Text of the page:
Storm prompts flash flood warning for Washington County, up to 2 feet of snow in higher elevations

In this file photo shown for illustration purposes, water pools in the Green Valley area in Southern Utah, April 7, 2018 | Photo courtesy of Andrew Jensen, St. George News

ST. GEORGE — The National Weather Service in Salt Lake City has issued a flash flood warning for the southeastern area of Washington County and a portion of Kane County until 7:15 p.m. Wednesday. In addition, a winter weather advisory is forecasting as much as 2 feet of snow through the higher elevations of the majority of the state along the I-15 corridor.

A chart showing the impact of a flash flood warning that’s in effect for parts of Washington County Wednesday, March 6, 2019 | Image courtesy of the National Weather Service in Salt Lake City, St. George News

Rainfall of 3/4 to 1 inch is expected to fall over the area Wednesday afternoon and early evening. Due to the amount of rainfall, the following areas are susceptible to flooding: Hurricane, LaVerkin, Zion National Park, Toquerville, Leeds, Virgin, Springdale, Rockville, Pintura and Kolob Canyon.

Officials are urging people to avoid any waterways in and around Zion National Park, as conditions will be dangerous for traveling, hiking, canyoneering and other outdoor activities. Park officials officially closed The Narrows and all slot canyons until two hours after the flood warning has been lifted and said The Narrows will not reopen until flow is below 150 cubic feet per second for a 24-hour period.

In addition, the winter weather advisory has predicted anywhere from 6-18 inches of snow in higher elevations, primarily above 8,000 feet, until 10 a.m. Thursday. Southwest slopes may locally see in excess of 2 feet of snow. Mid-elevation winds are expected to gust as high as 50 mph, especially south of I-70.

Current weather alerts and advisories as of March 6, 2019, at 9:53 a.m. | Map from National Weather Service-Salt Lake City office, St. George News | Click to enlarge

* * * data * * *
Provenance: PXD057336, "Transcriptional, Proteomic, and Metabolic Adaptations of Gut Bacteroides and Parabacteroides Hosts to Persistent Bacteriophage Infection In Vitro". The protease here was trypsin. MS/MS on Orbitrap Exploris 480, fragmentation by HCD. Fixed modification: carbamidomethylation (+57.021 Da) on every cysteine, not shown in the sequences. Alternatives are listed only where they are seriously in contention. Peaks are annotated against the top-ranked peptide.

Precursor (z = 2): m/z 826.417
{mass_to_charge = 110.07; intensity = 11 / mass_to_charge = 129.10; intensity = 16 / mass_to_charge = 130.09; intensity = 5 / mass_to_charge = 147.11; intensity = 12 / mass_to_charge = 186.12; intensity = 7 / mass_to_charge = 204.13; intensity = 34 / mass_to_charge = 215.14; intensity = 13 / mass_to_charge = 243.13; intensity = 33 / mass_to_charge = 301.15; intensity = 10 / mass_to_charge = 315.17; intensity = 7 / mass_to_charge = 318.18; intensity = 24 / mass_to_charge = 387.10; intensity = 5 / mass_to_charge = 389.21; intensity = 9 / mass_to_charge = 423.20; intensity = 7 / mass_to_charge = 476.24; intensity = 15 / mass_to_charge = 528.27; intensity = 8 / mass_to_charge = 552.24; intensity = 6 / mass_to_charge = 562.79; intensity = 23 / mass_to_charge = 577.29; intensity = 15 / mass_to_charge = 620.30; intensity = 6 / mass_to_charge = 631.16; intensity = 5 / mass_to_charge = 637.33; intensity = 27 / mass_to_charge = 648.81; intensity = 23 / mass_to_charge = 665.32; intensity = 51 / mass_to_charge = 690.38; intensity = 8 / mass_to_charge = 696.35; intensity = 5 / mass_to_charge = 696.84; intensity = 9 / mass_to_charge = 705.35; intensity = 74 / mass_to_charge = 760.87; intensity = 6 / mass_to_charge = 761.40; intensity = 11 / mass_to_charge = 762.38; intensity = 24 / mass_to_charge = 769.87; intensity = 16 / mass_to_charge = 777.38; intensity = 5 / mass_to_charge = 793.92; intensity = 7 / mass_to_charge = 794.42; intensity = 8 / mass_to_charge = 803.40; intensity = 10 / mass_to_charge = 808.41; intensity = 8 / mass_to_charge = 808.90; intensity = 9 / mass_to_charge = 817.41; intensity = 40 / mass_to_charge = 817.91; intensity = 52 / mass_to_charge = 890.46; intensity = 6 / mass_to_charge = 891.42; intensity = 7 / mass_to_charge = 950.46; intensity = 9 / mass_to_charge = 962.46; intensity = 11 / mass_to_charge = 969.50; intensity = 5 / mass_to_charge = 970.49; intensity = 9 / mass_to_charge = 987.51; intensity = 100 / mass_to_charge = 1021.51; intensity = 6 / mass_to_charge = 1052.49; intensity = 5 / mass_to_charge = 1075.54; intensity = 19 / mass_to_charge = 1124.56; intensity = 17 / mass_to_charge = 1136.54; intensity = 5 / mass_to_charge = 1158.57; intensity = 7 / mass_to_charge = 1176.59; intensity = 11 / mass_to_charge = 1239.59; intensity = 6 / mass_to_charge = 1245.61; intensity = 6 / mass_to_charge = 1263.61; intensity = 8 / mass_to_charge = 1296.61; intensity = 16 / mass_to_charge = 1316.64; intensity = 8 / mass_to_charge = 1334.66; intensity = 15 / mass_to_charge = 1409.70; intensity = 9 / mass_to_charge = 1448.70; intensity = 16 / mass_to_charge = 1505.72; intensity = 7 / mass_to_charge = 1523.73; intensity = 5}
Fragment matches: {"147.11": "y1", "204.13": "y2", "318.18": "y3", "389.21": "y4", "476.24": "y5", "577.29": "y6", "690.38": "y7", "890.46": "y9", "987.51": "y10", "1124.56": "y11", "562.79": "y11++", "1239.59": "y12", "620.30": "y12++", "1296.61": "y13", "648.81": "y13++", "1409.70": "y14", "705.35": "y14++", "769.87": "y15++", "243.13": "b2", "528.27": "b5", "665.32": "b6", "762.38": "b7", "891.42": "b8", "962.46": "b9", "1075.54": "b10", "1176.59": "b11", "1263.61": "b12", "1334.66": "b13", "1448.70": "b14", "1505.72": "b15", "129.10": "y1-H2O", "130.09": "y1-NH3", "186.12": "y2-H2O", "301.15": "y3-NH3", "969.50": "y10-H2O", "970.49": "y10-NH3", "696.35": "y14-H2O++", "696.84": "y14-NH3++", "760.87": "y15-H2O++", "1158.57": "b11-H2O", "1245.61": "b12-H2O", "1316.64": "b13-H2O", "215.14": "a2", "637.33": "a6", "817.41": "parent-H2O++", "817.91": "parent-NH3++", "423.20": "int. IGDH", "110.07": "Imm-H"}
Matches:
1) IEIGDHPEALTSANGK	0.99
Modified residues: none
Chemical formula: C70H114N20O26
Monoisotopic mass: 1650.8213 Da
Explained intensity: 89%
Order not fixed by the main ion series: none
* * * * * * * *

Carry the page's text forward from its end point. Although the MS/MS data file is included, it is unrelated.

Winter driving conditions are expected, especially above 8,000  feet, though at times as low as 7,000 feet. Gusty winds may cause blowing and drifting snow, locally reducing visibilities to near zero. The heavy snow and winds may down large tree branches.


A flash flood warning means that flooding is imminent or occurring. If you are in the warned area move to higher ground immediately. Residents living along streams and creeks should take immediate precautions to protect life and property.

In hilly terrain there are hundreds of washes and low-water crossings that are potentially dangerous in heavy rain. Do not attempt to cross flooded roads. Find an alternate route.

During any flood emergency, stay tuned to official weather reports via radio, television and social media. Cell phone users can also sign up to receive weather alerts as text messages. You can also follow St. George News and Cedar City News for weather alerts and updates relevant to Southern Utah.

For the most current conditions, warnings and advisories, go to the National Weather Service-Salt Lake City office website. Additional information on winter driving can be found at the UDOT website, as well as UDOT’s Commuterlink for current road and weather conditions, or dial 511.

Email: [email protected]

Twitter: @STGnews | @markeekaenews

Copyright St. George News, LLC, 2019, all rights reserved.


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